We’ve created a filter card solution for fecal microbiome sample collection that streamlines and standardizes our shipping and handling. You just smear a thin layer of your sample on the card, let it dry, and then ship it to us. It speeds up our sample processing time, as we just use a “punch out system” and makes the sample stable at room temperature for 30 days.
How does the microbiome affect human health? What can we better understand using microbiome analysis?
Perturbations in the gut microbiome have been linked to many dysfunctions of the immune system.1 The gut microbiome communicates with and can affect the function of many areas of the body through the gut-liver axis and the gut-lung axis. It’s also related to fertility, immuno-oncology treatment efficacy in colorectal cancer, and much more.
Our offerings mirror many of these links: We have an extensive gut microbiome panel that covers microbes important for the gut-brain axis, a gut health panel, a vaginal microbiota panel, and are developing a skin microbiome, immuno-oncology, and infant gut health panel because of the interest in these areas.
As customers come to you with distinct needs, do you develop custom panels or just use your pre-existing panels?
With so many validated assays, customers can just customize based on their specific needs. We created broad panels to cover 100 popular targets that we found many people asking about. In these panels, there may be just 20 that a customer is interested in, but due to the cost, it’s easier to toss everything on the same panel and run it. And in cases where we work with private labs, they would just collect all of their samples, send them off on Friday so that we have the samples first thing Monday, and send them back their data on that same Monday.
Can you give us some examples of PMP’s “real world” application?
We just finished collaborating with a Norwegian group from Akershus University Hospital investigating the gut microbiome. They had done an analysis of gut microbiomes from children living with ulcerative colitis or Crohn’s disease using a 16S sequencing-based approach and published it in 2019.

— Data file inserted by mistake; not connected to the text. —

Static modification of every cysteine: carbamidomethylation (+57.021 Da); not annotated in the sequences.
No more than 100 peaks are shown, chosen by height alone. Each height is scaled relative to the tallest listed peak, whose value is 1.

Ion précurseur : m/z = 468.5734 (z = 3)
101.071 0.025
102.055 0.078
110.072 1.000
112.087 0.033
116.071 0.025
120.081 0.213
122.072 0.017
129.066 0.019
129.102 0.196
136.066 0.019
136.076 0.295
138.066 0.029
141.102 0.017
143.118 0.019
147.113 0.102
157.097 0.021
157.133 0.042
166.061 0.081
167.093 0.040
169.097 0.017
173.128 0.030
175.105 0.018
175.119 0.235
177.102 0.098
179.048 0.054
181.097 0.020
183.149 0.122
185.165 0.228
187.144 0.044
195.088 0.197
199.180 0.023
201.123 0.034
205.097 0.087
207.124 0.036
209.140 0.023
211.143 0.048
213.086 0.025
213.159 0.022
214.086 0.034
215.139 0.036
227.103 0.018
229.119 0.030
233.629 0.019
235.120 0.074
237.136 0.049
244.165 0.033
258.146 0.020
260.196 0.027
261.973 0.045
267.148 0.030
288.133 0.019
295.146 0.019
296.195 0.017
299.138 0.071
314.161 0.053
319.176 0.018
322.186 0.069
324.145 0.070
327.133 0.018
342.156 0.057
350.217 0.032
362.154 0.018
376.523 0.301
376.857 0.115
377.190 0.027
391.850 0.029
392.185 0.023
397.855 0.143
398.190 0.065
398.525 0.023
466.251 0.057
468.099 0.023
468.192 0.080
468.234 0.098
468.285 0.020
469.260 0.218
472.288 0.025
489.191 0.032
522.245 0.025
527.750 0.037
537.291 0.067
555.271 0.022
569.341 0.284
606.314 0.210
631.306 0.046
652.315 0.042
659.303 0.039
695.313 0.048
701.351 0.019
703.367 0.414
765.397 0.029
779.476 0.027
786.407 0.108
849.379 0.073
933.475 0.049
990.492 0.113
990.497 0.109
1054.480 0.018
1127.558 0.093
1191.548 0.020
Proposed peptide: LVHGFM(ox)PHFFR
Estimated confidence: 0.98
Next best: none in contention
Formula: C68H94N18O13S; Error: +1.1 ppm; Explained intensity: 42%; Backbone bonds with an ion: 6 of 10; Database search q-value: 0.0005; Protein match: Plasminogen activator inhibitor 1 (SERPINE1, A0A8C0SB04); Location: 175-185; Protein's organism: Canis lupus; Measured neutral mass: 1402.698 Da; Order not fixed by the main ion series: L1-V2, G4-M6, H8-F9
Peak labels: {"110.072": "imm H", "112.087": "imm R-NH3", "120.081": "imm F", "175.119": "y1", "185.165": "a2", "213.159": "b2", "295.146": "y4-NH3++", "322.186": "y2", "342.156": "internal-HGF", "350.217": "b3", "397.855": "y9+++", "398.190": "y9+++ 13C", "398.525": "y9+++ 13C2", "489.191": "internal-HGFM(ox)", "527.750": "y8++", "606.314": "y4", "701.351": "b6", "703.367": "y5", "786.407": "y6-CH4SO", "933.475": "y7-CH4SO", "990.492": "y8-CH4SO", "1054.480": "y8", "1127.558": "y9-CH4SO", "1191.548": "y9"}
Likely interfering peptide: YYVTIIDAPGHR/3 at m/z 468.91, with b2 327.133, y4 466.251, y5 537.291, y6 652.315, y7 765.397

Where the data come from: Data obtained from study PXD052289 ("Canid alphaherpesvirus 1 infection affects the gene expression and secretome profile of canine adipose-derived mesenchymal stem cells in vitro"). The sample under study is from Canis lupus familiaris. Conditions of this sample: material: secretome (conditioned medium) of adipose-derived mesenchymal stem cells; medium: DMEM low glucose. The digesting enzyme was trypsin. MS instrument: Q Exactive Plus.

We also have an ongoing collaboration with researchers at Karolinska Institute that benchmarks PMP against the standard microbiome analysis techniques, shotgun and 16S sequencing. Our PMP technology aligns really well with shotgun sequencing, while 16S is an outlier. So, it validates that PMP is a faster and better way of doing this if you know what you’re looking for.
What applications of microbiome analysis do you think will be possible in the next 5, 10, and 50 years?
I don’t think we fully appreciate the potential or importance of the gut microbiome, or microbiomes in general. If you look at the number of microbes that you have on and in your body versus your genes, it’s massive, right? So it’s hard to predict just where the field will be going in the next decade and beyond.
We have a super interesting project that will probably be kicking-off soon, related to researching spinal cord injury.2 These kinds of applications are really insane to me and I think in the next 5, 10, and 50 years, we’ll just see more of these mind-blowing approaches.
Where do you see microbiome analysis in everyday life? Do you see things like wearables, toilet attachments, and consumers actively monitoring their microbiomes emerging and going mainstream?
We see a lot from the consumer side, and people are willing to pay to monitor and ensure that they have good gut health. Due to changes in our diets, our gut is constantly changing. There’s a lot of interest today to track the composition of our microbiome.